According to research by the American Dental Association, 95 percent of the American population considers oral hygiene essential to their overall health and well-being. However, even with this widely held opinion, many Americans fail to practice proper habits such as brushing twice a day and flossing daily. Consequently, almost half of the adult population has gum disease.
Gum disease, also known as periodontitis or periodontal disease, develops as a result of an infection that damages the soft tissue in the gums. If left untreated, gum disease can spread to affect the bone that holds teeth in place.
If you have gum disease, you might be wondering whether you should see a dentist or a periodontist for treatment.
A dentist versus a periodontist
The major difference between a dentist and a periodontist in the area of specialization. Your dentist is a general practitioner who does regular check-ups and cleanings to ensure that oral health is maintained. A periodontist diagnoses and treats severe issues, including diseases of the gums and bone that support teeth.
How do you know if you should see a dentist or a periodontist?
If you have mild gum disease, an experienced dentist may be able to treat or manage your symptoms. However, if your symptoms range from moderate to severe, a periodontist is the best dental professional to manage your case.
Here are some symptoms that may indicate that a trip to the periodontist is necessary:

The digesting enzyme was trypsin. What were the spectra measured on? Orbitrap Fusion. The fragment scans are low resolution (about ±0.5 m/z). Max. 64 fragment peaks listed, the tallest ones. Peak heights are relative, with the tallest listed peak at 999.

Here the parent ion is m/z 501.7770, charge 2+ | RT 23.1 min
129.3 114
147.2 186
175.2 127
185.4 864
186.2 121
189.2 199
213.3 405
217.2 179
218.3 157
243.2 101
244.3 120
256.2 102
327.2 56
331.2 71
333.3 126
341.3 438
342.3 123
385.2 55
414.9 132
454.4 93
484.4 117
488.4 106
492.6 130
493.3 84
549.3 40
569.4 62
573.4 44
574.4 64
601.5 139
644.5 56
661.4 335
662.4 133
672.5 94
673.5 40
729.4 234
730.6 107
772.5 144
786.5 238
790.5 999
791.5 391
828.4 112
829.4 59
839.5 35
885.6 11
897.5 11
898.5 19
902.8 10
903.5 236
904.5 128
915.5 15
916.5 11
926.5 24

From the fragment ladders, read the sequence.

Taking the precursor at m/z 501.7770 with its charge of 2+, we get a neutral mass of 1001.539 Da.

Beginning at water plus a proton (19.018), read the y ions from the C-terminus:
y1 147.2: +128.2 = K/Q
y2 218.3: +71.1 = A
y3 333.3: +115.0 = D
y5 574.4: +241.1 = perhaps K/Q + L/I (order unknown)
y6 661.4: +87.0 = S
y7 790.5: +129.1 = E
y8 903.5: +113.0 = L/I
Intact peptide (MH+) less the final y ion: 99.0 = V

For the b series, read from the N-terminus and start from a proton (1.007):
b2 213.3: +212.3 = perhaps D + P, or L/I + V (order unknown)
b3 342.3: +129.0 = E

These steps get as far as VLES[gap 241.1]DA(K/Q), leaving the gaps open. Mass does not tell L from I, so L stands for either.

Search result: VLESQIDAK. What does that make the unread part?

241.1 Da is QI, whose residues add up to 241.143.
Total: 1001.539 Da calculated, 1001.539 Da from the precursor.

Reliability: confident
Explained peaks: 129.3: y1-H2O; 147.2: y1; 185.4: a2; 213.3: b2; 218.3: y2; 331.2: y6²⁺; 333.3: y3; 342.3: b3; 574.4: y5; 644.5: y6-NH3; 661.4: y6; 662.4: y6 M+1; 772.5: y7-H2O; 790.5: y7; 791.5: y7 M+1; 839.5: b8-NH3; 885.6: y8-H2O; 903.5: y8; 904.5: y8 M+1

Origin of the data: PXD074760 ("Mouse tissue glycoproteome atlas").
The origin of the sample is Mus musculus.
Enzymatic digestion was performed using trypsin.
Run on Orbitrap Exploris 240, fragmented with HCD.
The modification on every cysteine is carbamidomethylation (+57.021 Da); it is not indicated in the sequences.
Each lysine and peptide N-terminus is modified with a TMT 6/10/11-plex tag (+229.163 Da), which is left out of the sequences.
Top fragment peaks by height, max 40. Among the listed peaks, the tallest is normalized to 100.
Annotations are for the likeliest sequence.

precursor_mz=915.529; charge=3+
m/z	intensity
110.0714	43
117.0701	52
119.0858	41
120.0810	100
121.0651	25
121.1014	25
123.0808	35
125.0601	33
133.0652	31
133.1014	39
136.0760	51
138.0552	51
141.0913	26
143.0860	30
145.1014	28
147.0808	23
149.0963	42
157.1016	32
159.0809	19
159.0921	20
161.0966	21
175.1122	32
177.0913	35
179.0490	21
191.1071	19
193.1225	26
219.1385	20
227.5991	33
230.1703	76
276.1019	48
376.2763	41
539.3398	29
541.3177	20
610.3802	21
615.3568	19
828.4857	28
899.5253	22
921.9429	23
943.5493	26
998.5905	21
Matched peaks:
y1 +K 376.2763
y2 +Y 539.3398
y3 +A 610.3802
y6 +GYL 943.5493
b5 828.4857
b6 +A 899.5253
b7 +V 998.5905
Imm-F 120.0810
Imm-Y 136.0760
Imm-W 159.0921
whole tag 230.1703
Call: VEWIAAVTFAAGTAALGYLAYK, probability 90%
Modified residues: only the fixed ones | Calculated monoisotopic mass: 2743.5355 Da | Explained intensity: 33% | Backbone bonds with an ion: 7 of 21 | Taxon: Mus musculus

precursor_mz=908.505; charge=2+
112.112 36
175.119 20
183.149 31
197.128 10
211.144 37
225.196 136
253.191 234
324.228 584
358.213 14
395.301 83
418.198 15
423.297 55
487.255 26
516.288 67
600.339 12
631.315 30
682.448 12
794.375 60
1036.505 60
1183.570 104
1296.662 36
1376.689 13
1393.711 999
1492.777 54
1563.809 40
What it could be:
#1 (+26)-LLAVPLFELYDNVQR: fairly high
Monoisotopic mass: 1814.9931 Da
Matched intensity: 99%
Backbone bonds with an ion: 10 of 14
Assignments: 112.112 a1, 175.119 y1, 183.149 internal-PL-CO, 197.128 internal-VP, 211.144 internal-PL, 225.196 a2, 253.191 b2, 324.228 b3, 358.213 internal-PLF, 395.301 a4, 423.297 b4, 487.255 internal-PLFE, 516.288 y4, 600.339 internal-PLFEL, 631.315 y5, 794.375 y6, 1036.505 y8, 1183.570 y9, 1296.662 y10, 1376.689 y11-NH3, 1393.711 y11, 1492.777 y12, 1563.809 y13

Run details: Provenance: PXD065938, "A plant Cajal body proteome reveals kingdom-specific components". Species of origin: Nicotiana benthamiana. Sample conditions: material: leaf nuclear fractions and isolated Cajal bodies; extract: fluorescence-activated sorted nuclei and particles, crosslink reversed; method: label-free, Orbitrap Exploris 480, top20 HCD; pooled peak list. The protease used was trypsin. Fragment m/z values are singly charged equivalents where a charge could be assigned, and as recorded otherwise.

- Excessive gum bleeding. Bleeding that occurs during eating or brushing is a sign of gum disease that should prompt you to make an appointment with a periodontist.
- Bad breath. Chronic bad breath, not easily remedied by brushing, is also a sign of periodontitis. Bad breath that persists after daily cleaning may be a sign that there is an infection in the gums that requires immediate treatment.
- Loose teeth. Periodontitis can severely affect the bone that provides anchorage for teeth causing them to become loose. If you notice that your teeth are loose, you should contact a periodontist. If left untreated, you may experience tooth loss.
- Receding gums. Gums naturally recede with age. However, this should not be noticeable. If your teeth start to appear longer than usual, it means that your gums are receding at an accelerated rate, which is a sign of periodontitis.
- Pain. Pain or discomfort in the mouth can usually be linked to a specific tooth or area of the mouth. But if you notice discomfort in or around the gums, this may be a sign of something more serious.
Depending on the severity of your condition, your periodontist may choose a non-surgical or surgical approach to treatment. Non-surgical treatment includes scaling, root planing, and antibiotics to manage symptoms. However, more advanced treatment options like regenerative therapy, soft tissue grafting, bone grafting, or laser-assisted periodontal treatment may be required if your condition is advanced.
Are you searching for a Slidell Periodontist?
If you have concerns about periodontitis, we can help at St. Tammany Periodontics and Implants. We are a team of qualified and experienced dental professionals committed to providing patients with the highest quality dental care. We offer varying treatments for periodontitis, including periodontal therapy, laser therapy, and gum recession treatment.
Our dedication to being at the cutting edge of technology is unparalleled, and we use the most advanced and minimally invasive procedures to help provide you with optimum results and the highest comfort levels.